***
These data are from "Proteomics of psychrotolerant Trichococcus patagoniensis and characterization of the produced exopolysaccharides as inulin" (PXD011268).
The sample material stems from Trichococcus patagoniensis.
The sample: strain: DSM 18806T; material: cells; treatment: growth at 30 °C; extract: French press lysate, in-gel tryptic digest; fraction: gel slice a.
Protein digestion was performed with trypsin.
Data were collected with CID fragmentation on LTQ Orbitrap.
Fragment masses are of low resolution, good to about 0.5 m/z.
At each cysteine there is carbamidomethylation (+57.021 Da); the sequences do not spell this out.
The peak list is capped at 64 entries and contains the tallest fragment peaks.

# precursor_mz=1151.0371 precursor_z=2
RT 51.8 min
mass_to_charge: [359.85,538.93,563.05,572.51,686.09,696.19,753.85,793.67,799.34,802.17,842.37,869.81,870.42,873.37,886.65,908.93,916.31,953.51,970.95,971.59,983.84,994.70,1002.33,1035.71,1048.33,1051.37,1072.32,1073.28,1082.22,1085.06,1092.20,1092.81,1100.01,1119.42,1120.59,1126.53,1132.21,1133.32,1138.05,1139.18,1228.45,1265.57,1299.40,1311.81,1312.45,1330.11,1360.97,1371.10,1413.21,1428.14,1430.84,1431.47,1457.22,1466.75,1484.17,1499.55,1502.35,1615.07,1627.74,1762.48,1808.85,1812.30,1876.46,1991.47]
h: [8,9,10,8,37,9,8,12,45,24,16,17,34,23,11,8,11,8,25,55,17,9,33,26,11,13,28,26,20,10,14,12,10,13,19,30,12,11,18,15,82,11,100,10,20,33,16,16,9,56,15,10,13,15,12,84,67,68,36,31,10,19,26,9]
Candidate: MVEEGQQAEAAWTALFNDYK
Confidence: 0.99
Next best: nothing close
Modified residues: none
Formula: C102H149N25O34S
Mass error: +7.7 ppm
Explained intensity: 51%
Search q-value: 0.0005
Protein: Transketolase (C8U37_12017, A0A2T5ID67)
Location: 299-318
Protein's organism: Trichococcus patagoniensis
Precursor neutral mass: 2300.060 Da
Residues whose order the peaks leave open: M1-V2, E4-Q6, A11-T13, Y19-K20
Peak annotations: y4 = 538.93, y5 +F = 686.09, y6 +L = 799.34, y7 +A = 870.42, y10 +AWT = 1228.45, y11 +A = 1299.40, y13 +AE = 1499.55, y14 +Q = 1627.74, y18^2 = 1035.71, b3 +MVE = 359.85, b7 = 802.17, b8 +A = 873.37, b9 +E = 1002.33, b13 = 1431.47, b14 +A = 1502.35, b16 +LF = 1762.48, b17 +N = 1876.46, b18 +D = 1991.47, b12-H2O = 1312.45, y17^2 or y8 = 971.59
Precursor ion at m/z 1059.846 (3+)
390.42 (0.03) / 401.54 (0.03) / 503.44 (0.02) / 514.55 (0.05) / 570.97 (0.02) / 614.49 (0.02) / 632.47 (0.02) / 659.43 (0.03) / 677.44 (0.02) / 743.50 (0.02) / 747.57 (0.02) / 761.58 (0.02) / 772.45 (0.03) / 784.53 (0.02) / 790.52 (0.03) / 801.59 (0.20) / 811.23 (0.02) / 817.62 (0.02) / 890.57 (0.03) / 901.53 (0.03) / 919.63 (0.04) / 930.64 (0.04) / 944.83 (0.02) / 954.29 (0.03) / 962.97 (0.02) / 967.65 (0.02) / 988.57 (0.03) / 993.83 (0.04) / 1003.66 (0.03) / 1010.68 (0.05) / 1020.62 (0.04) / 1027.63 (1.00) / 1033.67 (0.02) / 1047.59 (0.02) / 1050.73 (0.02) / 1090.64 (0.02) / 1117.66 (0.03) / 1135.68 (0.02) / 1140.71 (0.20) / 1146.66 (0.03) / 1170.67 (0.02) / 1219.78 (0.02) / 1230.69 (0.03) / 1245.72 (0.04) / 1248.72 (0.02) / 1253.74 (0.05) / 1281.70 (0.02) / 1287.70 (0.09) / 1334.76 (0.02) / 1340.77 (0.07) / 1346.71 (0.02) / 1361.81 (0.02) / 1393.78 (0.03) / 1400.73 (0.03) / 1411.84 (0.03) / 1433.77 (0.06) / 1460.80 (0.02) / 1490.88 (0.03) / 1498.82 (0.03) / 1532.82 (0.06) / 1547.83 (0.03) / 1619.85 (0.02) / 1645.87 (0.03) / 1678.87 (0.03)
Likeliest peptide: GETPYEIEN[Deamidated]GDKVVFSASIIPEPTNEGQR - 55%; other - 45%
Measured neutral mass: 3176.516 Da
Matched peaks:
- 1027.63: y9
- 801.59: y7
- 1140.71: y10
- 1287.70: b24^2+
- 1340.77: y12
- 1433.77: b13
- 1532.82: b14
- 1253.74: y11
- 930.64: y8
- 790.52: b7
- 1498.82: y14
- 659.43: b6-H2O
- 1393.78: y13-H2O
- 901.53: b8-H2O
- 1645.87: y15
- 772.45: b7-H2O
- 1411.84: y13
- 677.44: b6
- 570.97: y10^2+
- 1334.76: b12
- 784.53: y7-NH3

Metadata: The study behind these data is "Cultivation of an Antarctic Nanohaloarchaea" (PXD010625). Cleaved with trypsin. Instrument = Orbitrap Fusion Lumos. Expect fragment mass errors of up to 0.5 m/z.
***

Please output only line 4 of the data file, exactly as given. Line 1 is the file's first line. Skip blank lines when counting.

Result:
Protein digestion was performed with trypsin.